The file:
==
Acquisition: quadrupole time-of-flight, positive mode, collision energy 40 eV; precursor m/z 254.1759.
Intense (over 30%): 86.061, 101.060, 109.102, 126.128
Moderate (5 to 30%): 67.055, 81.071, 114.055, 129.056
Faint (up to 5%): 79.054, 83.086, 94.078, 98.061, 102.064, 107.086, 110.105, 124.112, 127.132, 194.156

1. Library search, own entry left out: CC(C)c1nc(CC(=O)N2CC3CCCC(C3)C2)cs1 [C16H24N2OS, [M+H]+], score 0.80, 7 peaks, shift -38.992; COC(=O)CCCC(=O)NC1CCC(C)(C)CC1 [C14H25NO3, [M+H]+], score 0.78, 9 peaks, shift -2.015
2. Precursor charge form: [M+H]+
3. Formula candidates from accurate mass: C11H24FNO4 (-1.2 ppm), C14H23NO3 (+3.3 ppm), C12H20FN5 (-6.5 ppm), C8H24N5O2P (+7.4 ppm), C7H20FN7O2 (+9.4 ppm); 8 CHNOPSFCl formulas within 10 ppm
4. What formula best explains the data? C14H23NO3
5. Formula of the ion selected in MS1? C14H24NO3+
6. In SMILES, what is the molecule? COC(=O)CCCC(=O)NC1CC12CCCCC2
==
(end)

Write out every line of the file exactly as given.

Acquisition: quadrupole time-of-flight, positive mode, collision energy 40 eV; precursor m/z 254.1759.
Intense (over 30%): 86.061, 101.060, 109.102, 126.128
Moderate (5 to 30%): 67.055, 81.071, 114.055, 129.056
Faint (up to 5%): 79.054, 83.086, 94.078, 98.061, 102.064, 107.086, 110.105, 124.112, 127.132, 194.156

1. Library search, own entry left out: CC(C)c1nc(CC(=O)N2CC3CCCC(C3)C2)cs1 [C16H24N2OS, [M+H]+], score 0.80, 7 peaks, shift -38.992; COC(=O)CCCC(=O)NC1CCC(C)(C)CC1 [C14H25NO3, [M+H]+], score 0.78, 9 peaks, shift -2.015
2. Precursor charge form: [M+H]+
3. Formula candidates from accurate mass: C11H24FNO4 (-1.2 ppm), C14H23NO3 (+3.3 ppm), C12H20FN5 (-6.5 ppm), C8H24N5O2P (+7.4 ppm), C7H20FN7O2 (+9.4 ppm); 8 CHNOPSFCl formulas within 10 ppm
4. What formula best explains the data? C14H23NO3
5. Formula of the ion selected in MS1? C14H24NO3+
6. In SMILES, what is the molecule? COC(=O)CCCC(=O)NC1CC12CCCCC2